Part of the problem comes down to the inherent imperfection of language; all of the terms that we use as scholars magic, religion, ritual, Christian, economy, state, and so on can, should, and usually have been deconstructed, so that their limitations can be exposed. But, unlike the users of “magical” texts, we do not have access to a perfect divine language, and so any new terminology will bring with it new problems – the often unacknowledged larger sphere of “ritual power” or the narrower and more culturally-specific meaning of mageia. In some ways these terms can be more misleading than “magic”, since they have been subject to less scrutiny, and may suggest to unwary readers that they perfectly describe clear phenomena. “Magic”, with its many problems, is multivalent, and has been very well deconstructed, so that we hope that by using it in a minimal sense, to describe a body of texts for which we have no other suitable name, we can offer readers a reasonably clear first-order description. We will aim to be careful in our discussions not to assume relationships with other material designated as “magical” without demonstration, or to ignore the way in which “magical” texts are intertwined with other aspects of social life in late antique Egypt. As we work more on this material, we may find that we develop better terminology, but for now, the word “magic” is an imperfect tool which we hope can nonetheless be put to good use.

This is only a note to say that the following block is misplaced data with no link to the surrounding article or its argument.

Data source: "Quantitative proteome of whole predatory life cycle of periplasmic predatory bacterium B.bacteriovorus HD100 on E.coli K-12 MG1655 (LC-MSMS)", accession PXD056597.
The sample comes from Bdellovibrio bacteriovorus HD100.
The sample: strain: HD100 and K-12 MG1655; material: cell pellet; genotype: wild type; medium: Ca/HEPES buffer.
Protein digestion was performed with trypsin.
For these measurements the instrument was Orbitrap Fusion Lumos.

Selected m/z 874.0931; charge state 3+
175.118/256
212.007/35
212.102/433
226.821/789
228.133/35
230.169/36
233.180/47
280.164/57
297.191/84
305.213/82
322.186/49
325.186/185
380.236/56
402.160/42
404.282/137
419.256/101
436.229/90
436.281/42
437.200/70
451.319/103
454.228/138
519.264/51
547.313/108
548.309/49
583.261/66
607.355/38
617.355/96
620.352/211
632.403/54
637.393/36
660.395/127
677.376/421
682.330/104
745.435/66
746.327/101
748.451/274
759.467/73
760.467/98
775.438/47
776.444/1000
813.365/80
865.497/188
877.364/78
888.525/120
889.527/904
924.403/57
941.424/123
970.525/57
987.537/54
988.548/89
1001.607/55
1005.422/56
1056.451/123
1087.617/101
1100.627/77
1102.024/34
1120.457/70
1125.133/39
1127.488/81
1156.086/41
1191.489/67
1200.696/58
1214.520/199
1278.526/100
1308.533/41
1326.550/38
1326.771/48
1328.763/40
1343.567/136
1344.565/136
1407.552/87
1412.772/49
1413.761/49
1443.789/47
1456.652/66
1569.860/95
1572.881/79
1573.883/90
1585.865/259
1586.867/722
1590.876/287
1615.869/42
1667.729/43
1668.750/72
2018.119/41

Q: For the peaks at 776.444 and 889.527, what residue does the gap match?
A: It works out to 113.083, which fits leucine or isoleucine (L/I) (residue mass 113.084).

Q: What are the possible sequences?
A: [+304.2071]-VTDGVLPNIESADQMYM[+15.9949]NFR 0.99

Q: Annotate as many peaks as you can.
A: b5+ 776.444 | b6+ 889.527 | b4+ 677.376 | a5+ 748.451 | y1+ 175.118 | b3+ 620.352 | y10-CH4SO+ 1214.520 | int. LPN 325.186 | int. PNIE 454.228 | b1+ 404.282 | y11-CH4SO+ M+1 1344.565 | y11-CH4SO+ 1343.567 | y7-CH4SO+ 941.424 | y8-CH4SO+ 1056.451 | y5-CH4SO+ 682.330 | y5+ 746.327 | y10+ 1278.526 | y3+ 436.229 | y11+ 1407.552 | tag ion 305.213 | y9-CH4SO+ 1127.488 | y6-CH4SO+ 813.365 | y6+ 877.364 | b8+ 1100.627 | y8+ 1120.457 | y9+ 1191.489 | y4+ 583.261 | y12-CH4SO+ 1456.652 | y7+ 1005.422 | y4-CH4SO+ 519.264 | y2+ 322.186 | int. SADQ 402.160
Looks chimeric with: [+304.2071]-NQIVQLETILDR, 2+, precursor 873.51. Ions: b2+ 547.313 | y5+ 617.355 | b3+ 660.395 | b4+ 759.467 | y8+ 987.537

In a 2003 article, Sarah Iles Johnston shared an anecdote that we think is relevant here:

…in 1992, as he convened one of the first of what would be many conferences on ancient Mediterranean magic, Marvin Meyer charged the participants with a task that he compared to reaching a river by means of a rickety bicycle. Scholars, he suggested, had spent so much time trying to repair their definitions of magic (the bicycle) that they had failed to make any progress toward studying phenomena that might be categorized under that term (the river). He urged us to stop tinkering and start riding, even if we had to pause now and then to tighten the chain or replace a spoke (that is, fine-tune the definition).

Sarah Iles Johnston, “Describing the Undefinable” , p.50.

* We have anonymised our reader, a scholar of religion in her own right, out of respect, but will add her name if she so requests.